Changing Behaviours – lessons learnt from a horse!

I had the privilege to attend the Horse of the Year Show (HOYS) one of the largest horse events of the year, watching the talent of both horse and rider was astonishing.  Whilst tucking into my hotdog and chips, I started to question how different is it to change the behaviour of a horse in comparison to changing our own behaviours?

I began my journey 18 months ago putting my new project (Murphy) into the horse box, did I really know what I was letting myself in for?  But I was determined to make a difference, I saw something in his eyes that day, something I can’t explain.

Having an ex-racehorse and trying to change these behaviours is far from easy, several trips to A&E and countless scars and bruises can testify to this.

It took time and patience to build our relationship, it was built on trust and respect, just like all relationships need to be built on these foundations.  Knowing our boundaries, it takes time to really get to know individuals, understanding their personalities – it is was no different in my case with Murphy.

Anyone who has ever worked with a horse, will know that just “asking” or “wanting” him/her to do something is just not enough.  There must be a level of commitment, determination, and in the case of Holist equine horses a level of energy that resonates with the horse as ‘a purity of intention’.

As a manager it is likely you will be faced with instances of problem behaviour in your team from time to time, which need to be resolved.  Dealing with challenging behaviour can sometimes be a daunting prospect, many managers recognise that the process may be difficult, unpleasant and awkward.  Taking on an ex-racehorse and having never owned a horse in my life, I can tell you was really daunting!

The problem behaviour issues that you may experience within your organisation can range from relatively minor things, such as poor timekeeping, through to more serious problems such as rudeness to colleagues, anger management issues, bullying and harassment.  It is likely that you will experience a range of behaviour problems and root causes, so use your judgement to tackle each issue and individual appropriately – what works with one individual, may not work with another.  It is exactly the same with horses, they have personalities just like us; they have root causes to their behavioural problems…the challenge is, knowing is we ever get to the bottom of them…after all, they can’t talk back to us…sadly!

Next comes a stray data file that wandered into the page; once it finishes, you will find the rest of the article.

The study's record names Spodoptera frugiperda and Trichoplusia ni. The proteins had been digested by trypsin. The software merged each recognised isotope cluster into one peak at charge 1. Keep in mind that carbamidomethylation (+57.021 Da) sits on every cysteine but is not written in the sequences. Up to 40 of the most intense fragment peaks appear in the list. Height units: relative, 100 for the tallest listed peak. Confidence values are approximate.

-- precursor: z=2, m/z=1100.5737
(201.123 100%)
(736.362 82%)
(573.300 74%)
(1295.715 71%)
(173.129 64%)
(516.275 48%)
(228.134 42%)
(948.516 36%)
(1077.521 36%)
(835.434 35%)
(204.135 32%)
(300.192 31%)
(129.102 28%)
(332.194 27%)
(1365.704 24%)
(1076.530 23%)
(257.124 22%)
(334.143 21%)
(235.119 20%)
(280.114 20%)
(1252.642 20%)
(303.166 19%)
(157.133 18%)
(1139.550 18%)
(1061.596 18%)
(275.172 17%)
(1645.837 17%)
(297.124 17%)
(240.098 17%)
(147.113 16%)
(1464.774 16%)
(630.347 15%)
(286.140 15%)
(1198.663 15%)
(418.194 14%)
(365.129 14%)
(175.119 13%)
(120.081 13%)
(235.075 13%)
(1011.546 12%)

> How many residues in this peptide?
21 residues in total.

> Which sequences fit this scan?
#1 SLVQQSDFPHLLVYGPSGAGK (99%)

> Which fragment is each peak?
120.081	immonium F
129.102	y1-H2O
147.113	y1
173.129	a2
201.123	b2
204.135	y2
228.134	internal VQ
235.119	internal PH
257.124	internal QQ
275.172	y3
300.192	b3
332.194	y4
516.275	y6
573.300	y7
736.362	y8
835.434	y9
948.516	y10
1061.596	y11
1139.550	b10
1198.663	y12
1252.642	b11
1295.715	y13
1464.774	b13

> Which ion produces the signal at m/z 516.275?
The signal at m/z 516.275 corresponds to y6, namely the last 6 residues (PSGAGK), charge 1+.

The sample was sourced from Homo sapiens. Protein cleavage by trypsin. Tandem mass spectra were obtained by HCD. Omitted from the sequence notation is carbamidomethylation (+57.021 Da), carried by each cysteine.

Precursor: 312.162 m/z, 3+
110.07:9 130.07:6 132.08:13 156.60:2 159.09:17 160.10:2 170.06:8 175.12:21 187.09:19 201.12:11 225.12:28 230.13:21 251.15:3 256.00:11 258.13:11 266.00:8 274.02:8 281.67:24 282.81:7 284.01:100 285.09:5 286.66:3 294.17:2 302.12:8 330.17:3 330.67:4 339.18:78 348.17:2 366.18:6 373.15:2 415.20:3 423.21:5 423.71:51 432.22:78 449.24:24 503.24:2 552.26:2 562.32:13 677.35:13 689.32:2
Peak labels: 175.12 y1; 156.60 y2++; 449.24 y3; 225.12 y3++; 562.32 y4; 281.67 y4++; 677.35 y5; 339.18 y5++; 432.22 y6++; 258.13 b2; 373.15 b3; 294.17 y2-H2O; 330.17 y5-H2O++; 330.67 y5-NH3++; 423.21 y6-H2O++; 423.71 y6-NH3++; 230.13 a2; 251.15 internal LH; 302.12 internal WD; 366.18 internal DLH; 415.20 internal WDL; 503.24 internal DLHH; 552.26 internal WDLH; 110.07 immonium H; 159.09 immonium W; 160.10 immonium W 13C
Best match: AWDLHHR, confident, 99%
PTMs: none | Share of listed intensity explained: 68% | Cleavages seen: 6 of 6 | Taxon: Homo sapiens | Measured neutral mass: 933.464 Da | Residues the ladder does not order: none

In Murphy’s case, it was his sheer determination to want to bolt at every opportunity!  ‘Walk…trot…never, I was trained to race’ I could here him trying to tell me as I pulled with every ounce of strength.  His stubborn streak would often leak through, a cheeky buck when things weren’t quite going his way, but with the correct aids, consistent coaching and support he will soon reach his full potential.  As the great John Wayne once said “If you’ve got them by their balls, their hearts and minds will follow”

So, how different is it to change the behaviour of a horse in comparison to our own? The answer is simple…no different at all, we can all change behaviours using a variety of methods and techniques.

Carl Binder’s ‘Six Boxes’ model is based upon Thomas F Gilbert‘s ‘Behaviour Engineering Model’.  It sets out to provide a precise definition of human competence and to find a way to measure these.  Gilbert also wanted to identify why people became incompetent, and to formulate a model for engineering human competence.

The model states that in order for people to function effectively, they need to have input from all six factors, or ‘boxes’.  So, a coach can use the ‘six boxes’ to analyse the individual and identify the source of any gaps in performance.

Roger Schwarz identifies types and levels of group behaviour, all having a direct impact on a group’s effectiveness, functional behaviour, dysfunctional behaviour and counteractive behaviours.

Horses respond to body language, muscle tension, heart rate and blood pressure when individuals are near them, so we actively work together to recognise behavioural or social patterns that influence our own.

So…that’s it, my conclusion is simply no difference at all – and in case you were wondering, Murphy competed in his first show a couple of weeks ago and got a first and second place…so he is proof that you can change behaviours!  Here’s looking forward to HOYS 2013